What happens if you have an overactive amygdala?

What happens if you have an overactive amygdala?

The amygdala (uh-MIG-duh-luh) structure in the brain may have a function in modulating the fear response. People with an overactive amygdala may have a heightened fear reaction, creating uneasiness in social situations. Also called the anxiety center of the brain, this part of the limbic system is involved in regulating emotions such as anger, fear, and anxiety.

People who suffer from generalized anxiety disorder have an overactive amygdala. These individuals may experience chronic worry about possible dangers in their lives and perform risk-assessment behaviors to calm themselves down when they feel anxious.

In contrast, people with selective avoidance disorder have underactive amygdalae. They may avoid social interactions that might cause them stress because they don't want to face their fears.

Individuals with post-traumatic stress disorder (PTSD) have hyperactive amygdalae. They may have problems falling asleep or staying asleep due to increased awareness of danger. They may also have exaggerated reactions to stressful events related to their trauma. For example, someone who was abused as a child may have trouble coping with school stressors like exams or peer pressure and act out in abusive ways like hitting others or using drugs/alcohol to self-medicate.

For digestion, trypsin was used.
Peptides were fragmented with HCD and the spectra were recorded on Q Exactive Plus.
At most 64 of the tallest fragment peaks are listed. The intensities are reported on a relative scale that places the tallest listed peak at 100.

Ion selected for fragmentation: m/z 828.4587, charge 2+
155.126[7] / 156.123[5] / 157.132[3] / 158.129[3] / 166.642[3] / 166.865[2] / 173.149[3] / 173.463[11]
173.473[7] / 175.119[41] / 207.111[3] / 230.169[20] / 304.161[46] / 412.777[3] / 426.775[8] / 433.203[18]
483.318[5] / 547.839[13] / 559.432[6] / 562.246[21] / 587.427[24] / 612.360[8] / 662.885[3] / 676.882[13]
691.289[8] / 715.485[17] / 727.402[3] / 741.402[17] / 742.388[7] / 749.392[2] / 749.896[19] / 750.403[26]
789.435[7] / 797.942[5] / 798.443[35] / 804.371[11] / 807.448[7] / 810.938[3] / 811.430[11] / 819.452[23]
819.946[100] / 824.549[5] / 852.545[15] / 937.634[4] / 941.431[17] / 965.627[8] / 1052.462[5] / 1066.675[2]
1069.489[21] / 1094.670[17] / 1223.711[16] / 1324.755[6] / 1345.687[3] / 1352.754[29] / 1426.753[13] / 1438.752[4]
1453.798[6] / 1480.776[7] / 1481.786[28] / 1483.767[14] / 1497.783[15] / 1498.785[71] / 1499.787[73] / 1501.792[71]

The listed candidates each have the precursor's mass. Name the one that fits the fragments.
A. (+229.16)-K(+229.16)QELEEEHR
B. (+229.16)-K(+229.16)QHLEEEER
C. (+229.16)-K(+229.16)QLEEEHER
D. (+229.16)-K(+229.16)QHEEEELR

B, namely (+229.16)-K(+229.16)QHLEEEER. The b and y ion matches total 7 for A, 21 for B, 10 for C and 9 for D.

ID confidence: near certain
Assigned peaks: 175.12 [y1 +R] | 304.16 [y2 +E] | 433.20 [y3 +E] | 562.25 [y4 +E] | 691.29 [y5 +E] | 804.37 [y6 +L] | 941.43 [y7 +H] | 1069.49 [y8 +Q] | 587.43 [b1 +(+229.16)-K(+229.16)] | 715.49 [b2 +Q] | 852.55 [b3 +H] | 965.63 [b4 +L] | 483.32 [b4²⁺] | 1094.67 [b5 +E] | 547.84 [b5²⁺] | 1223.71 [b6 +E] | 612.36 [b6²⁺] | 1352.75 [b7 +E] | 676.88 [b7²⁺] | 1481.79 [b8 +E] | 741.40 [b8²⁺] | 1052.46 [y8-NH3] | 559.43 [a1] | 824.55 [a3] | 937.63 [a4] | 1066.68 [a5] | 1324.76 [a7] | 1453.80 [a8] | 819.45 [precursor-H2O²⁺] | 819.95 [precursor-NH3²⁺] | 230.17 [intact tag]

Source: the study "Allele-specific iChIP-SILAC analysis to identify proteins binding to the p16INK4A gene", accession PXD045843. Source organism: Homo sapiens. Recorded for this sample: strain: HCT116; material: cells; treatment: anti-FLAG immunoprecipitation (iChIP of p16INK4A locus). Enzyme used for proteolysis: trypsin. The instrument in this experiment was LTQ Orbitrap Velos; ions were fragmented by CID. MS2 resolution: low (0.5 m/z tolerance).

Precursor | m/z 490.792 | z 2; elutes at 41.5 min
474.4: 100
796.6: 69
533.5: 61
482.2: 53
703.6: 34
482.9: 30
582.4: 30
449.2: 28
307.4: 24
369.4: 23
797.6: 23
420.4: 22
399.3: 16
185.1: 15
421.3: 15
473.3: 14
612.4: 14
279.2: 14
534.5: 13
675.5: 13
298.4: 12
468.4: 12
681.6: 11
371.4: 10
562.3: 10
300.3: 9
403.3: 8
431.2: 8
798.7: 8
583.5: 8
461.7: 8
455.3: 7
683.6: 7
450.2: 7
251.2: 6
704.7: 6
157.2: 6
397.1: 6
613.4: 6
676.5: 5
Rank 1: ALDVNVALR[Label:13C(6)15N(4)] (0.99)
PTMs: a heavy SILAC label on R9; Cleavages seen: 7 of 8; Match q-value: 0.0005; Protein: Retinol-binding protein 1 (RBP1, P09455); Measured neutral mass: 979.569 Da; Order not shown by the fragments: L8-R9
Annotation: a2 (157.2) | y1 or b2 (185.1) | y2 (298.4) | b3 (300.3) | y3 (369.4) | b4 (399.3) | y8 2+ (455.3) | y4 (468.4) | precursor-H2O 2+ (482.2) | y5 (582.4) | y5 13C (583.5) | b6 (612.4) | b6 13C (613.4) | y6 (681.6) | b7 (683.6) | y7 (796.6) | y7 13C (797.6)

People with phobias have abnormal responses to certain objects or situations that trigger a fear reaction.

Is anxiety caused by an overactive amygdala?

Scientists believed that inappropriate dread and anxiety in persons with anxiety disorders were produced by an overactive amygdala—a simple cause with a simple consequence. However, we now understand that anxiety is the consequence of ongoing communication across a number of distinct brain regions—a fear network. Anxiety disorders are characterized by excessive fear, avoidance of feared situations, and negative beliefs about the world and oneself. These symptoms can be explained by several different neurobiological mechanisms that have been identified. The main mechanism responsible for the symptoms of anxiety disorders is hyperactivity of the amygdala--the part of the brain that controls emotion and behavior through signals to and from other parts of the brain.

Anxiety can also be caused by damage or dysfunction within any one of a number of areas of the brain, including the prefrontal cortex, hippocampus, and corpus callosum. This type of anxiety is often referred to as "neurological" or "organic." Psychological factors such as stress, trauma, or past experiences can also trigger or exacerbate neurological anxiety disorders.

The most common form of psychological anxiety is known as "generalized anxiety disorder" (GAD). People with GAD experience intense anxiety or worry that interferes with their daily life activities for more than six months. They may also feel physically ill with stomach cramps, diarrhea, or insomnia. GAD can be very difficult to treat, but with proper therapy many people are able to control it.

What happens when the amygdala is dysfunctional?